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Malnutrition

Problem

In 2004-2005, 2% of households suffered from hunger at some point during the year and about 25% of people were below the poverty line, but as many as  45% of children below the age of 3 (5) years were malnourished.  The proportion of households suffering from hunger during any month of the year has reduced further to 1% in 2009-10. A simple, non-ideological  examination of these facts suggest that, (a) As hunger affects only 5-8% of the poor, generalized policies and anti-poverty programs are not the best way of reaching the hungry.  They have to be identified geographically and individually and reached directly. Once this is done it would not cost much to eliminate this hunger through direct cash or food transfers, depending on whether there are or are not competitive food markets in the area where they live.  Thus in remote or hilly areas it is probably necessary to supply food.  (b) Malnutrition is a much bigger problem than poverty and the causes are unlikely to be the same, even though there may be some overlap.  Anti-poverty measures/programs are unlikely to solve the malnutrition problem.

The fact that 25% of the children in the highest wealth quintile were stunted in 2005-6 reflects the burden of morbidity even among the affluent. The WHO estimates that half of malnutrition is attributable not to lack of food but to infections arising from poor sanitation. The polio eradication program faltered in Uttar Pradesh and Bihar because poor sanitation causes such a high burden of gastro-enteric illness that some children’s digestive tracts are unable to absorb the vaccine. They therefore contract polio despite repeated vaccination.

 

Cause & Solution

Analysis of the state wise 2004-5 NSS and 2005-6 NFHS data led to the conclusion that the most important cause of child malnutrition (wasting & stunting) in India was the abysmal state of ‘public health’ in terms of sanitation, pure drinking water and public knowledge about the importance of cleanliness (a la germs in dirty water, dirt and grime) and nutrition (basic food groups etc.).  If this appears surprising, think about the simple act of eating and digesting food and absorbing energy and nutrition from it.  A child or adult who is sick with diarrhea or dysentery can eat as much as (s)he wants but will not be able to absorb it effectively.  Recent medical research goes further, to show that even those children who are living in unsanitary conditions, but do not show any symptoms of Gastro-intestinal disease, are infected with germs in their intestines that do not allow them to absorb nutrients from the food they eat.

Cross country analysis of malnutrition data confirms the conclusions of the India analysis.[i] The quality of public health, as measured by variables such as access to better sanitation and improved water sources, explains much of the cross-country variations in the prevalence of child malnutrition (wasting and stunting) and the high child malnutrition in India relative to other countries with similar levels of per capita income and poverty.  Improvements in environmental sanitation are the clearest and most effective policy-program tool for the Central government to reduce if not eliminate the excessively high levels of malnutrition in India.  The cross country compliments the Indian Inter-state study by showing that female primary education, is an important factor in  reducing child malnutrition, by helping spread information and knowledge about personal hygiene, sanitation and nutrition.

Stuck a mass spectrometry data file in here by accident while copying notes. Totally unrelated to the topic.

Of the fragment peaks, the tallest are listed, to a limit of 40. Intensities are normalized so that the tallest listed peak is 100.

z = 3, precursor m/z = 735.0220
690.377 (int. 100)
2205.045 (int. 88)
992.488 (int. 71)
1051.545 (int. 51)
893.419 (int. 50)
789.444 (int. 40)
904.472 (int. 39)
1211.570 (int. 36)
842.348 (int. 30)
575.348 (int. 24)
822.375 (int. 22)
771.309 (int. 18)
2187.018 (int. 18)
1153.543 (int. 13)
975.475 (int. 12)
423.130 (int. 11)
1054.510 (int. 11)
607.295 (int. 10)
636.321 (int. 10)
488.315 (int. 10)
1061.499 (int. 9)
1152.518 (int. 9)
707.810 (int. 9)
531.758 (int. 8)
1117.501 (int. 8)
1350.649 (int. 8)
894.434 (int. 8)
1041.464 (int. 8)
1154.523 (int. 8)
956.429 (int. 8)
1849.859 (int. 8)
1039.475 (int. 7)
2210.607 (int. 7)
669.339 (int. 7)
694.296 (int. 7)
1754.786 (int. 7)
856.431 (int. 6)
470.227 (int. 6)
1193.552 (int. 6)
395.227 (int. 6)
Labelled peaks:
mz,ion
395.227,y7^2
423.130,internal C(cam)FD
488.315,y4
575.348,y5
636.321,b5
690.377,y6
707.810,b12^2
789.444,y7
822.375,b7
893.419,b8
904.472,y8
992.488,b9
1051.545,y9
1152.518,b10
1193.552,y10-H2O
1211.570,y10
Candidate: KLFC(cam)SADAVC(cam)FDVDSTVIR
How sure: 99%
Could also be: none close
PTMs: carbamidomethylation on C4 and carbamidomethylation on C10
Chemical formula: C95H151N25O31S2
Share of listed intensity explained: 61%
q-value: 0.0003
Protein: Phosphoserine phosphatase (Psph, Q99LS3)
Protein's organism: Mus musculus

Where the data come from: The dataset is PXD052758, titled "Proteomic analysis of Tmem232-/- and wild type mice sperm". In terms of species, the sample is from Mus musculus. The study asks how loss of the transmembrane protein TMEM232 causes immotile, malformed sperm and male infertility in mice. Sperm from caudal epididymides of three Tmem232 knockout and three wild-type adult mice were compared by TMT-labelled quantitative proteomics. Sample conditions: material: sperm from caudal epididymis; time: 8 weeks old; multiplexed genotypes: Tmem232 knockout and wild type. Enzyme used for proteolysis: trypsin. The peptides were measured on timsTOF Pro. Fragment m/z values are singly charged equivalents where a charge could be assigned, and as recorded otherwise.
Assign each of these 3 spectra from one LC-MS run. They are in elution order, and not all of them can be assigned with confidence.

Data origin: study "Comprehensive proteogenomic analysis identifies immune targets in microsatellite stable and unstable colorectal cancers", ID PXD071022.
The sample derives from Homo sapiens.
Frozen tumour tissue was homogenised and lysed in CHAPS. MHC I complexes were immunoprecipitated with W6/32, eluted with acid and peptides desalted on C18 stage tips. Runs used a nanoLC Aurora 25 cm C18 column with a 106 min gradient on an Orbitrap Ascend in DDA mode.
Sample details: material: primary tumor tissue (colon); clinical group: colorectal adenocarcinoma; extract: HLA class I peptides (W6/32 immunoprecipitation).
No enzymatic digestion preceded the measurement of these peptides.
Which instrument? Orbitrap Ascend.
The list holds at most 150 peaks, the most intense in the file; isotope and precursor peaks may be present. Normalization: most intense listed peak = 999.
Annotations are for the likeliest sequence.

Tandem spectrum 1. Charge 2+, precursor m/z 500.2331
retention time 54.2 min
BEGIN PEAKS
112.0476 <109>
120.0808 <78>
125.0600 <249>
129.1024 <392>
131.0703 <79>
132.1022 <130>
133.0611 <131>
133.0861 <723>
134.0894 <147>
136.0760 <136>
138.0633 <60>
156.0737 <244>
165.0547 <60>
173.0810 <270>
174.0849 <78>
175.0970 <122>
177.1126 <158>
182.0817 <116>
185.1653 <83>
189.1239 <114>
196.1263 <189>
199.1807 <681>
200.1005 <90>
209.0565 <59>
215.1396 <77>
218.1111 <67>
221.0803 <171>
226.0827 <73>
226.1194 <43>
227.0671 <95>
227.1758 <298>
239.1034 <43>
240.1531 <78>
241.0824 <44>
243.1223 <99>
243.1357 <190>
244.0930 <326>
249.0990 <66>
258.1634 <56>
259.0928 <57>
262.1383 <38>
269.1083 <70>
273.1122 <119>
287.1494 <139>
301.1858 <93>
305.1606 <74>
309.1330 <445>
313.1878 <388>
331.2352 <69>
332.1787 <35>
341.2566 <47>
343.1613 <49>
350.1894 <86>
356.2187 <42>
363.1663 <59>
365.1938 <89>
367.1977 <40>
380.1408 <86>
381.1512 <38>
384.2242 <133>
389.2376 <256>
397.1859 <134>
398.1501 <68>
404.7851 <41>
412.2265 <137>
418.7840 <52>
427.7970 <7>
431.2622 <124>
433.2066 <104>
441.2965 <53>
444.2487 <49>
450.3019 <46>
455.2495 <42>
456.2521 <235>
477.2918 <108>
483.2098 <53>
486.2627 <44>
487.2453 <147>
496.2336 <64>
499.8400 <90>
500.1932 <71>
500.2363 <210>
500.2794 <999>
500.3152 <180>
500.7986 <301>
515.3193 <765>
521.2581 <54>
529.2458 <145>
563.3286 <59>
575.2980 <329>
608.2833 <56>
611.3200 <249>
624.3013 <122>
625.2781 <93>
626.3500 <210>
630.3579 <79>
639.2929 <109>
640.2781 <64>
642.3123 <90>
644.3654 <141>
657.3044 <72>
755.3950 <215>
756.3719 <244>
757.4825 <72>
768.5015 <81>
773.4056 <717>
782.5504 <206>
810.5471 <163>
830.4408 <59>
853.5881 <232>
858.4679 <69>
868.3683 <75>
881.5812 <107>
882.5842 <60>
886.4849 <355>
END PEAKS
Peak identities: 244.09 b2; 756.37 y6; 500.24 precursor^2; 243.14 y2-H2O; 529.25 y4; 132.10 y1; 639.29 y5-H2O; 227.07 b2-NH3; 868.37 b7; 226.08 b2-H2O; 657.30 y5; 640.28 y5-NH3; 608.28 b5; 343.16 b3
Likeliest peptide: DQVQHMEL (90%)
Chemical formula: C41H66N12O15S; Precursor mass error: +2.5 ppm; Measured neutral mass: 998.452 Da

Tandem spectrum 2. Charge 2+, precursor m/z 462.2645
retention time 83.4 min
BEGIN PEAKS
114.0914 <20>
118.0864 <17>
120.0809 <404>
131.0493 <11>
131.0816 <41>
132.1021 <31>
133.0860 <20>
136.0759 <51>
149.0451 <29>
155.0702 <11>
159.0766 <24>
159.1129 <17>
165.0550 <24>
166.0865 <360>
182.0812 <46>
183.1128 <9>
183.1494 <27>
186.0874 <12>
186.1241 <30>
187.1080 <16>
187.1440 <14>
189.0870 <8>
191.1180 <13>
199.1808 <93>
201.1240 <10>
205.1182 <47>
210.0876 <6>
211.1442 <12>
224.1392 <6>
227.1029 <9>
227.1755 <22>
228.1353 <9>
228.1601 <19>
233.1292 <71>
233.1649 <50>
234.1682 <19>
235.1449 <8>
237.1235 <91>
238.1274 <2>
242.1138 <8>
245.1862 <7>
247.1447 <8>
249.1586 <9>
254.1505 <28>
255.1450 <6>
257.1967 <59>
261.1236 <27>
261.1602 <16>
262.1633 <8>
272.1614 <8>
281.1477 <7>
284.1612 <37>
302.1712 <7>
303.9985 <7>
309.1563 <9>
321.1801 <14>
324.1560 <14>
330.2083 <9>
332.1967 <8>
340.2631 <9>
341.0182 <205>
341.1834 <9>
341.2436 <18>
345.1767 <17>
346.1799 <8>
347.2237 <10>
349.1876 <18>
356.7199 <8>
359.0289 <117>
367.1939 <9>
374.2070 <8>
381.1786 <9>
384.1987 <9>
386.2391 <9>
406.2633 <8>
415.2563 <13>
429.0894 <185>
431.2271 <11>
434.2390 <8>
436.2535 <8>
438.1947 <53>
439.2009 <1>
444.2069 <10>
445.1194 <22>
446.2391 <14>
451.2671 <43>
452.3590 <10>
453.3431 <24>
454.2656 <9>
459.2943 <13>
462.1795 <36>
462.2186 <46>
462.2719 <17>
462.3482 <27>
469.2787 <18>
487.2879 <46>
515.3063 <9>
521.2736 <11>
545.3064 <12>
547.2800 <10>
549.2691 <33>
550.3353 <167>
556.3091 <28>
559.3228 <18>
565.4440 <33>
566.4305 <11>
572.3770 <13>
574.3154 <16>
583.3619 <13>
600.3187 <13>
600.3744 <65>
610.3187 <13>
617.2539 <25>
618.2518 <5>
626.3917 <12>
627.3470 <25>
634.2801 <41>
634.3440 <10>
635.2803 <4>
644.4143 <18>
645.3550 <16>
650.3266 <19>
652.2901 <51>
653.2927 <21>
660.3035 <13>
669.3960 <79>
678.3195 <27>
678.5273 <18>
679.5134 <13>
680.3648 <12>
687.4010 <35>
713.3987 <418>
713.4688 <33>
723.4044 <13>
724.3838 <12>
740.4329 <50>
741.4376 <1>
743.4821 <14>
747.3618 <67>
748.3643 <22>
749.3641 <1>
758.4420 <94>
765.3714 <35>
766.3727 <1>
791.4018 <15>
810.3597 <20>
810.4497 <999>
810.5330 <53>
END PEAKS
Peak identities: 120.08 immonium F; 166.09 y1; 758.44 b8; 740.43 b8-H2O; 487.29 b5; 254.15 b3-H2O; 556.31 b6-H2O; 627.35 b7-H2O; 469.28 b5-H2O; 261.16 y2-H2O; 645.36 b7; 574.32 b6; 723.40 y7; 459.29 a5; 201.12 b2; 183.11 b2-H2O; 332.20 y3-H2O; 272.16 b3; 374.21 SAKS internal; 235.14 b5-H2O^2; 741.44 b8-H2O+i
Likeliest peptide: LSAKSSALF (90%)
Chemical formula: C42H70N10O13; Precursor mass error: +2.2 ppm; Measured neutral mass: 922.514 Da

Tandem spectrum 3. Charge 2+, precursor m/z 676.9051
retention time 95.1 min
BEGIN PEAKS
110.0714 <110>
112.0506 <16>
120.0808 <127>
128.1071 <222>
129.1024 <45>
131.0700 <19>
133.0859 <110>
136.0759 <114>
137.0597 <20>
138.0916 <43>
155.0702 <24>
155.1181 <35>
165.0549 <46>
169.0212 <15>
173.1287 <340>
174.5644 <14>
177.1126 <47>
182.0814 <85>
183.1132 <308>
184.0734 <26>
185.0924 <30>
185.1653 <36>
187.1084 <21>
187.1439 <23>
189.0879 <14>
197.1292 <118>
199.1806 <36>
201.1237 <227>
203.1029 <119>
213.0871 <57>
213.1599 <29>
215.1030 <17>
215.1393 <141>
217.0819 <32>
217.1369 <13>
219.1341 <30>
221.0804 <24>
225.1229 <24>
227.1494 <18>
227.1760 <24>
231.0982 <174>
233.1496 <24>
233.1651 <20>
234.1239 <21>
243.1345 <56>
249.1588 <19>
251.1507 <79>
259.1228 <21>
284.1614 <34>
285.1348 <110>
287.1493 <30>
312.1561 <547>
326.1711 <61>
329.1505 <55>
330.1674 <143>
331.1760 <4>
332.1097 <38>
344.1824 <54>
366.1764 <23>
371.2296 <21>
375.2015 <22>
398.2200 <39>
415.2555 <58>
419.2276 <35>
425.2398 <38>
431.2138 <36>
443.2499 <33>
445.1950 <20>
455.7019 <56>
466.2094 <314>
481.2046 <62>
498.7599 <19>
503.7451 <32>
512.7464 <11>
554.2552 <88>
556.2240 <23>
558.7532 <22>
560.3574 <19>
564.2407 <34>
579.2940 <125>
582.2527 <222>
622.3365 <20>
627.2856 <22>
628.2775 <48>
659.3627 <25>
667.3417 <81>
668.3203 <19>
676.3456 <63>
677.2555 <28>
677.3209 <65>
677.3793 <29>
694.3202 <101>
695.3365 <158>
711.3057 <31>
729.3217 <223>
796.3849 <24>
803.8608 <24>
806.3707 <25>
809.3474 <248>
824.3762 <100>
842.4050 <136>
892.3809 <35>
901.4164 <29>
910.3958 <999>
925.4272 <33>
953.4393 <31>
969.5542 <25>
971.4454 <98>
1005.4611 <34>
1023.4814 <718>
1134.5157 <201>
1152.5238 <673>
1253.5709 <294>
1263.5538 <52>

Red Herrings

The misnamed Global Hunger index (actually an average of calorie availability, poverty rates and child malnutrition) has been a major factor in misleading policy makers and advisers that Indians are hungry and starving and if we can assure them enough calories, the problem will be solved.  The World food Program’s single minded focus on cereals availability (and wheat and rice in India), has also contributed by arousing “liberal guilt,” about the declining average calorie intake.  Those of us who have dealt with food issues for the last few decades, have often cautioned that easy availability of subsidized wheat and rice has driven out coarse cereals and other more nutritious local foods (e.g. wild berries, roots) from the diets of the poor and may thus have had a negative impact on nutrition.  In some cross state regressions the size of the Public Distribution System (PDS) has an adverse effect on malnutrition, thus showing that the intuition s not completely wrong.  As the result is not statistically robust, it suggests that the PDS has had both positive and negative effects and in some cases the first and in others the second dominates.   

Conclusion

  The Food security Act will have little or no effect on malnutrition, poverty and hunger.   Hunger can be eliminated if and only if the government and/or NGOs identify the 40 lakh affected households and ensure that cash or food reaches (despite usual problems of leakage-corruption) the principle female (mother) of the household.  An, “Elimination of Hunger Act”, with severe penalties for officials in whose area a hungry family is found, could do this at a small fraction of the cost.  Child malnutrition can be dramatically reduced, if not eliminated within a decade, through a massive “public health” campaign: This would insure a modern sewerage and sanitation system in every urban, semi-urban and semi-rural area and pure drinking water, septic tanks and lavatories in rural areas.   The issue of Poverty requires a separate note.



[i] Virmani, Arvind (2012), “Under Nourishment in Children: Causes of Inter-country variation,”  Working paper number WsWp 4/2012, October 2012. http://sites.google.com/site/drarvindvirmani/working-papers.

 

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